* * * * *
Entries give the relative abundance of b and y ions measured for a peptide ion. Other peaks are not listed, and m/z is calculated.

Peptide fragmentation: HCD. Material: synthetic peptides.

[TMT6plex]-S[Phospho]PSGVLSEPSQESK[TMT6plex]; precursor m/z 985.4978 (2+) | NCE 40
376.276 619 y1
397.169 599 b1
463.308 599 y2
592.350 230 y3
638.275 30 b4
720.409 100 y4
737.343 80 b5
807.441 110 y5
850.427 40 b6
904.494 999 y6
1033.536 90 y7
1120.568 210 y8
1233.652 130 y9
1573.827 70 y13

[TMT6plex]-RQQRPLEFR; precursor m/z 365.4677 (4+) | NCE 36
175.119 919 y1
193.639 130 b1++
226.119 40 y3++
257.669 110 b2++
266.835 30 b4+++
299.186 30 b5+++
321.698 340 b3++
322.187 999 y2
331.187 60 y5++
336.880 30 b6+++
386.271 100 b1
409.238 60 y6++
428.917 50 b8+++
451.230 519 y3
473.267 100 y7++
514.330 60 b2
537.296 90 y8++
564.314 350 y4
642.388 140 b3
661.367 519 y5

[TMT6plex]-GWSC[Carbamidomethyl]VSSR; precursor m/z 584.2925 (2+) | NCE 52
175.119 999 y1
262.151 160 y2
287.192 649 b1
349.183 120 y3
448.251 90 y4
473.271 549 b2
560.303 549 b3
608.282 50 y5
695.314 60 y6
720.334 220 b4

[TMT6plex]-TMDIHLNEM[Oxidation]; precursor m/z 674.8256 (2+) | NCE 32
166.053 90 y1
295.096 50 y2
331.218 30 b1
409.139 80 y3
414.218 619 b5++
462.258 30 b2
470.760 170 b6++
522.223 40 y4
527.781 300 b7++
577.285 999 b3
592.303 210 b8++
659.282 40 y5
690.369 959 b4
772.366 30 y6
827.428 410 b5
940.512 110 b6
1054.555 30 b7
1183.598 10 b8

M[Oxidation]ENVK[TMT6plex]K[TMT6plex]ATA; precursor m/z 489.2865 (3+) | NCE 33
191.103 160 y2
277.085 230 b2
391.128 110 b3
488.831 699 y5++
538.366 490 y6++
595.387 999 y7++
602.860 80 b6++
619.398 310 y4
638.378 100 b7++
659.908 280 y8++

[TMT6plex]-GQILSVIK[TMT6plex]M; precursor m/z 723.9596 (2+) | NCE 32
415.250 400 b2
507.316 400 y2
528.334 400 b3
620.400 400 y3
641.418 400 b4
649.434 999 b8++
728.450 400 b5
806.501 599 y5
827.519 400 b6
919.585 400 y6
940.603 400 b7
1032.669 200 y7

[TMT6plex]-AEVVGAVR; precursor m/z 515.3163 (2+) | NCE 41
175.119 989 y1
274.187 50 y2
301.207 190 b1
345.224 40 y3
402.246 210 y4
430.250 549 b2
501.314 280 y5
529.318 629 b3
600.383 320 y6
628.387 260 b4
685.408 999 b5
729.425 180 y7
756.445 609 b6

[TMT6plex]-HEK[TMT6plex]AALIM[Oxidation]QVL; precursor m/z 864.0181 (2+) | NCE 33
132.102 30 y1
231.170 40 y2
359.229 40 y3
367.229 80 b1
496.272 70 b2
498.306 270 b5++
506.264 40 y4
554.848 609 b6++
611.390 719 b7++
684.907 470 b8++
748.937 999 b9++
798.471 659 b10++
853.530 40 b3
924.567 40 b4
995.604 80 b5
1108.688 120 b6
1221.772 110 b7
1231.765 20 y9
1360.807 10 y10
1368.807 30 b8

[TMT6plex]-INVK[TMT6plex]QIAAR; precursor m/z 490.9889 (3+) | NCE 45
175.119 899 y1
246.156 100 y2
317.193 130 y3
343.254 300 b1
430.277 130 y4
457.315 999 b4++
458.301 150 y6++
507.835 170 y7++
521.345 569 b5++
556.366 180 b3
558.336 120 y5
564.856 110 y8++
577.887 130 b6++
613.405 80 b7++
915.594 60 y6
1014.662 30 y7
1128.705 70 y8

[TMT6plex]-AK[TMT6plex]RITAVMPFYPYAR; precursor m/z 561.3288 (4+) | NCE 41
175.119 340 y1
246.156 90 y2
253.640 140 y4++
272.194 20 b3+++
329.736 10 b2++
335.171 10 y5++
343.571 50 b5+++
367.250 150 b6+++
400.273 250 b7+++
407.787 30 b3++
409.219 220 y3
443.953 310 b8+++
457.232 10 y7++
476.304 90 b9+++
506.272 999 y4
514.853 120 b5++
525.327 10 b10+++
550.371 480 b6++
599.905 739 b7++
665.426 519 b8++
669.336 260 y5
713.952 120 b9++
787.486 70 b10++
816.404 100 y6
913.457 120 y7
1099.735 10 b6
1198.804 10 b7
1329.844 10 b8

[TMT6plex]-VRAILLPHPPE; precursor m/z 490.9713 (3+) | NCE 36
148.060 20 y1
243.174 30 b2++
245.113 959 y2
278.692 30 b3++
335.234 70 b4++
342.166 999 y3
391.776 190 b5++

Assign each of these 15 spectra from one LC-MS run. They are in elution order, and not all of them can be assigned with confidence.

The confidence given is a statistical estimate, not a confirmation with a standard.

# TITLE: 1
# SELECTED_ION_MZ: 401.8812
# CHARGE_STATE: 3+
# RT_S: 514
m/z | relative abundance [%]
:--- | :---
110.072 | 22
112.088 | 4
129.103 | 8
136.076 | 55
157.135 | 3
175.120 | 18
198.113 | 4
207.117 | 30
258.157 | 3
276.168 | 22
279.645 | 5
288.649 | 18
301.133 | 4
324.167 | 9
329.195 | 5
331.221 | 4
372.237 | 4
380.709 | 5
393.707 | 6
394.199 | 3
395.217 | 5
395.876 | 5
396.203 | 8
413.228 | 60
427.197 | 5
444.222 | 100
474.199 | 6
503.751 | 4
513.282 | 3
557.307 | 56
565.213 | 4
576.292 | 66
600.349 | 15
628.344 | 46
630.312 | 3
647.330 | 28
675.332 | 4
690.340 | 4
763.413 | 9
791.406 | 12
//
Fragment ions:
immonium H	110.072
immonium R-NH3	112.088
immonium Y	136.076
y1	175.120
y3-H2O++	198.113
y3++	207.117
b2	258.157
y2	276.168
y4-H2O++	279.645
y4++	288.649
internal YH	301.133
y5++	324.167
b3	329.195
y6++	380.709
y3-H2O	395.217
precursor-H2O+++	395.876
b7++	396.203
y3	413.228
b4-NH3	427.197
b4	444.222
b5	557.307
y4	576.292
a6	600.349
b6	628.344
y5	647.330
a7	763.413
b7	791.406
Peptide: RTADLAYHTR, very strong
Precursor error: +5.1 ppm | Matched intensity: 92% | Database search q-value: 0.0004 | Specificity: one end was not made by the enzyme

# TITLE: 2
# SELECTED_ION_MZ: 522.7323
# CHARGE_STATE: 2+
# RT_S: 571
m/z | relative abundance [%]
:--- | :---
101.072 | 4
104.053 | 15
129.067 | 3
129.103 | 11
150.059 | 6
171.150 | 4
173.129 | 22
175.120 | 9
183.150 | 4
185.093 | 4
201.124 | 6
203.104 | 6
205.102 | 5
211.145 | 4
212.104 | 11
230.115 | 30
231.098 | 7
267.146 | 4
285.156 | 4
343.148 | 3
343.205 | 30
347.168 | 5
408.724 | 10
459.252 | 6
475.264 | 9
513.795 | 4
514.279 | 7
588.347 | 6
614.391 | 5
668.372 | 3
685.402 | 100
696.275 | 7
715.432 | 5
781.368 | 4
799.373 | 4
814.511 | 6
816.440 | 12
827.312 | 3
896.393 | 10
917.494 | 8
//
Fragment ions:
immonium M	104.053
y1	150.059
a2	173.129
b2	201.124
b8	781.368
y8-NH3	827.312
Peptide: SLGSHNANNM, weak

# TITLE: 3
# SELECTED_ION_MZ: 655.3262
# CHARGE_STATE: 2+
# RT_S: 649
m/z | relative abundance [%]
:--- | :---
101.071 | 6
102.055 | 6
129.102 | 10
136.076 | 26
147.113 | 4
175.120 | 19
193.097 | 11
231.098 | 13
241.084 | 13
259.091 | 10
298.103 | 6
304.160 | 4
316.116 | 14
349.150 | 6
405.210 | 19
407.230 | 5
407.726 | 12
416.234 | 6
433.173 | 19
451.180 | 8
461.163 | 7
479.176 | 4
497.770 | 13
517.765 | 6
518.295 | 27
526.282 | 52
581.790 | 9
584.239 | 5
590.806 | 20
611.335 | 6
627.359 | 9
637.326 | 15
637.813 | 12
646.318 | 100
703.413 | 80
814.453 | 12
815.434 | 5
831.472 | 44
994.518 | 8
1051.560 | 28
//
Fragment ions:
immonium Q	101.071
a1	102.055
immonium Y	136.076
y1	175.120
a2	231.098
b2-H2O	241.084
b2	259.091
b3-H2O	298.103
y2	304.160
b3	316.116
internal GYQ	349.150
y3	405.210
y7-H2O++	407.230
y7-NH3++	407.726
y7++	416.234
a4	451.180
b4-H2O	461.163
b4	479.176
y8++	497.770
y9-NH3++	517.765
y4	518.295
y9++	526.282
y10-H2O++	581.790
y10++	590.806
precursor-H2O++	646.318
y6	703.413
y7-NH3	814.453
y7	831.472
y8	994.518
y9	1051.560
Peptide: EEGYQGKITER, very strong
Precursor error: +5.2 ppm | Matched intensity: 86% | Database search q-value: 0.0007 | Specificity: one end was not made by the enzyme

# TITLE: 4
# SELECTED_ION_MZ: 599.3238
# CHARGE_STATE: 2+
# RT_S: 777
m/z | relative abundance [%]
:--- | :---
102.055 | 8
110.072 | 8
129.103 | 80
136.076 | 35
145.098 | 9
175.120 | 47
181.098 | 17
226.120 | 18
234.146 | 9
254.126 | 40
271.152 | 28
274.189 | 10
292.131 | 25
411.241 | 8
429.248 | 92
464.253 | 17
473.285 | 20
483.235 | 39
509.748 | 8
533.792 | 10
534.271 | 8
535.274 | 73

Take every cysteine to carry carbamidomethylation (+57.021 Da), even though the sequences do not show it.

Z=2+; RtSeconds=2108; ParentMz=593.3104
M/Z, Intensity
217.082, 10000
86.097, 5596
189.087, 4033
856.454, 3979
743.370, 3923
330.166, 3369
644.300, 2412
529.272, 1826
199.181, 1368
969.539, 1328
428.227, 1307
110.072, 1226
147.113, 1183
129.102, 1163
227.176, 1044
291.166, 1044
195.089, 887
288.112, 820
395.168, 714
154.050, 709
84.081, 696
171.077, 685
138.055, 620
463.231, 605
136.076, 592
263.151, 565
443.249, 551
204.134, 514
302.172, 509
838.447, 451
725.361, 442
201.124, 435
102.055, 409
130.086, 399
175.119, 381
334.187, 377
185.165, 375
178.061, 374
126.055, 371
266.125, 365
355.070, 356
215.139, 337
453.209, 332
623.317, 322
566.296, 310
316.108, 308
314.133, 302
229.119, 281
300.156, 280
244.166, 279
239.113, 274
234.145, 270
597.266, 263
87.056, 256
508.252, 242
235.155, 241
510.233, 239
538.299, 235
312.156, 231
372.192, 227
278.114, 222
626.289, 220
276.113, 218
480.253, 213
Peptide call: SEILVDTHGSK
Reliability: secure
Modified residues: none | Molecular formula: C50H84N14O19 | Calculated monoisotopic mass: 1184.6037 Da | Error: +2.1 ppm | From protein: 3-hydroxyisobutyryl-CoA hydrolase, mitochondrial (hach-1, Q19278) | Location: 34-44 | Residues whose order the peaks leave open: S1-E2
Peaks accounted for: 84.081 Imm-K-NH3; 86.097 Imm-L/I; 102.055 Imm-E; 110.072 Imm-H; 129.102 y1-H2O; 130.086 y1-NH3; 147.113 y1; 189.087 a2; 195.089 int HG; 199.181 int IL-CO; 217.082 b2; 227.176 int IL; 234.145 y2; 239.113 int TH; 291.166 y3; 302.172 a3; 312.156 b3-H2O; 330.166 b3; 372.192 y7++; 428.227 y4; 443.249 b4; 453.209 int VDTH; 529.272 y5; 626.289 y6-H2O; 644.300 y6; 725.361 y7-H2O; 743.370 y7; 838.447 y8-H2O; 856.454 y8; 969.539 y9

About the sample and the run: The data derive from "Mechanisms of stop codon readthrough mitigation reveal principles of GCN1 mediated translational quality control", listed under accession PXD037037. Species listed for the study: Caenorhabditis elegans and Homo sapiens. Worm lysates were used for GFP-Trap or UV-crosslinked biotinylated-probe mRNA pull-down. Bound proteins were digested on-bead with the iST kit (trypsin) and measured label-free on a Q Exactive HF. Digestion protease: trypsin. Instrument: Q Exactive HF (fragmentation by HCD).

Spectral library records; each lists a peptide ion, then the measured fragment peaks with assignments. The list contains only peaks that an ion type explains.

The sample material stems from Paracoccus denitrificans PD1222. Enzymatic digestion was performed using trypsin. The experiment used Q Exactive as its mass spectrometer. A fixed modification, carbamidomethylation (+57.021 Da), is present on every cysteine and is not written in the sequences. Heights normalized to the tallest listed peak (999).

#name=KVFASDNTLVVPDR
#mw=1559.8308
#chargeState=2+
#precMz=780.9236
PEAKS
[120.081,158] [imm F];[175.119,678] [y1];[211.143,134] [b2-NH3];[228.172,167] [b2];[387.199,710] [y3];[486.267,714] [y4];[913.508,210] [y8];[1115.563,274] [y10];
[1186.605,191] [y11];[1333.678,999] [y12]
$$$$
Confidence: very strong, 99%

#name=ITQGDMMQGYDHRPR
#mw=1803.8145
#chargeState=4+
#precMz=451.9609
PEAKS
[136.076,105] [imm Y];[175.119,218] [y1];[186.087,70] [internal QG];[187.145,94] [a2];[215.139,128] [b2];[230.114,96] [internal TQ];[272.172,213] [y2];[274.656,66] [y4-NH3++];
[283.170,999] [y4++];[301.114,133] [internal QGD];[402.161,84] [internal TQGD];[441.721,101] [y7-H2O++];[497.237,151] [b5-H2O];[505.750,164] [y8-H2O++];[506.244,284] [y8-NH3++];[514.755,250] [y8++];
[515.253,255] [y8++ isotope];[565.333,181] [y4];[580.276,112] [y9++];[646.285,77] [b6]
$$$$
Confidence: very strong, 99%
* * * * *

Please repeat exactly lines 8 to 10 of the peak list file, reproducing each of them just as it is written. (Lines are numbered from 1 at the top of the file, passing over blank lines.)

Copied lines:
638.275 30 b4
720.409 100 y4
737.343 80 b5